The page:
|Death: ||Sep. 22, 2008|
Obituary written by Carol Ann, Farmer, slave and proprieter of Boggy Creek Farm - Austin TX
Aunt Penny, as she was known to the Friends of the Farm,
died peacefully, at the age of six and one-half years old,
1 PM, Monday, September 22, 2008, at her home, the Hen House at Boggy Creek Farm, in Austin Texas. She is survived by her subordinates, Tootie J. Tootums and Hoppy J.Tootums,her nieces the twin Patty Wyandottes, and her servants and companions, Carol Ann, Larry, Cousin Claire, Andrea, and The Marias. She is predeceased by her mentor, Mrs. Elvira Bentley,who passed away in 2004.
Aunt Penny was a singular hen -- the most remarkable hen
that Carol Ann has seen in a twenty-six year association with chickens.
Aunt Penny spent the first two months of her chickhood
in a garage in a fancy neighborhood in Austin, but since she was deemed "illegal," due to antiquated subdivision rules, her servants brought her to the farm for adoption in March of 2002. There she lived in a tacky cage on the back porch of the farm house, and earned her keep by watching over the twin one-month old hellions, the Patty Wyandottes. Once the three were transferred to the Hen House, Aunt Penny quickly decided that she didn't like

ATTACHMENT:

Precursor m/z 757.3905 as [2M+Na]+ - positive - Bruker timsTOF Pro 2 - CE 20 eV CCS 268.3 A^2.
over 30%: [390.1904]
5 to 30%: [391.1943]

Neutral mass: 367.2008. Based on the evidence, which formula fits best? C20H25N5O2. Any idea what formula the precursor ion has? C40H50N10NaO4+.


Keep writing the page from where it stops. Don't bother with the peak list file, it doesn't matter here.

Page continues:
chickens. She instead favored the company of the farmers.
At a young age, she and her mentor Mrs. Bentley (the golden
hen with the bent tail) went to work in the field each morning, accompanying Carol Ann and the half-moon hoe to dig up worms. Or at least that was her assessment of any project's objective. Appetites sated, she and Mrs. Bentley would retire to the huge fig tree at the farm stand and watch further action from the shade. Anytime her servants walked by, Auntie would issue salutations, to
which they would respond appropriately.
Aunt Penny was quite vocal, possessing, as do all superior
chickens, over thirty vocalizations, many more than either dogs or cats. She carried on long conversations with Carol Ann daily. Hawks on high elicited a low-toned growl from her and a quick dust-raising scurry to the cover of trees, leaving Carol Ann to deal with any forthcoming atrocities. (She did not apologize, even in her final days, for this desertion.)
When Mrs. Bentley went to her reward, a victim of worms,
Aunt Penny was elevated to the status of Head Hen. She was a wings-off executive of the Hen House, preferring to be in it only at perch time or for a spot of grain. She didn't like the competitiveness of the other hens at "afternoon treat time" or any other mealtime, much
preferring to eat out. She enjoyed, for instance, lunching with the Marias who sat in the arbor under the shade of the climbing Old Blush rose. They were not competitive and indeed shared all kinds of interesting tidbits with Auntie.
She was a real fan of the farmstand and her beloved Friends
of the Farm. They also seemed endeared of her and polite enough to hand out special treats such as bits of croissants and crumbles of tofu. Indeed, tofu was Auntie's favorite gourmet food. After a satisfying snack, Auntie could be found resting underneath the market tables,